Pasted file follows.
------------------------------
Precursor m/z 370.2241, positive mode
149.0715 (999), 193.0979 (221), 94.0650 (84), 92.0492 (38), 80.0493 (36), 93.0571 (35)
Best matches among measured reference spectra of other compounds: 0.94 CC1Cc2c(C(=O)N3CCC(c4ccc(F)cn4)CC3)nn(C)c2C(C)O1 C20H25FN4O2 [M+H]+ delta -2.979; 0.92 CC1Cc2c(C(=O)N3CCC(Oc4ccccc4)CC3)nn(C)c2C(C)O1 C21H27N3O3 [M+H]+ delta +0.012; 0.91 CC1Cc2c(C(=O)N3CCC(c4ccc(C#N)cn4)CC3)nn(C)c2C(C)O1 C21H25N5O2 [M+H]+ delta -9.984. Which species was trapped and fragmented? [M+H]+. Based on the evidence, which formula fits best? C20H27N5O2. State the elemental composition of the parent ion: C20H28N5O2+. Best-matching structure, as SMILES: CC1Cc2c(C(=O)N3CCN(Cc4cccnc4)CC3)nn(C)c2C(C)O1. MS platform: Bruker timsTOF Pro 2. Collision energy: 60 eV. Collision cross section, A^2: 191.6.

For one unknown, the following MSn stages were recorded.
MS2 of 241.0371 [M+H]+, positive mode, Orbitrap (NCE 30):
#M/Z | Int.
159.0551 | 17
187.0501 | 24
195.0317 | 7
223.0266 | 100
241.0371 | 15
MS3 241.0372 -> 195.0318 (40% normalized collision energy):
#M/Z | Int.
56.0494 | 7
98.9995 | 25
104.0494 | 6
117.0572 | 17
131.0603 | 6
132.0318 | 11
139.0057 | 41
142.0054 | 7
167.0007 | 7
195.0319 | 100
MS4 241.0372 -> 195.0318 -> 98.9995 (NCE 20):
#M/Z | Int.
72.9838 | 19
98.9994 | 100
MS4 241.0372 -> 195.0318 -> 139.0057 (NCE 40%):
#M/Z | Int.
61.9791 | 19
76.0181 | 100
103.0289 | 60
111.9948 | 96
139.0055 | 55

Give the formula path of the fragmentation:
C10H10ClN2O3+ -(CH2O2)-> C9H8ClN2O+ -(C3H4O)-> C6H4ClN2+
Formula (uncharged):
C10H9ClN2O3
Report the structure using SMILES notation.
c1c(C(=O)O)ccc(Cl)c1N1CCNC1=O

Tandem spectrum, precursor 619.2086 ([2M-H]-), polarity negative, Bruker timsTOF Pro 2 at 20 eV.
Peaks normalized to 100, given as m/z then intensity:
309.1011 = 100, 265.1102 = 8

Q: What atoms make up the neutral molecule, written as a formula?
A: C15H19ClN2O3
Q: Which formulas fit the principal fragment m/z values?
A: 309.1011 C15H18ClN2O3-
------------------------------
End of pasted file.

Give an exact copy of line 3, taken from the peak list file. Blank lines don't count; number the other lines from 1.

Best matches among measured reference spectra of other compounds: 0.94 CC1Cc2c(C(=O)N3CCC(c4ccc(F)cn4)CC3)nn(C)c2C(C)O1 C20H25FN4O2 [M+H]+ delta -2.979; 0.92 CC1Cc2c(C(=O)N3CCC(Oc4ccccc4)CC3)nn(C)c2C(C)O1 C21H27N3O3 [M+H]+ delta +0.012; 0.91 CC1Cc2c(C(=O)N3CCC(c4ccc(C#N)cn4)CC3)nn(C)c2C(C)O1 C21H25N5O2 [M+H]+ delta -9.984. Which species was trapped and fragmented? [M+H]+. Based on the evidence, which formula fits best? C20H27N5O2. State the elemental composition of the parent ion: C20H28N5O2+. Best-matching structure, as SMILES: CC1Cc2c(C(=O)N3CCN(Cc4cccnc4)CC3)nn(C)c2C(C)O1. MS platform: Bruker timsTOF Pro 2. Collision energy: 60 eV. Collision cross section, A^2: 191.6.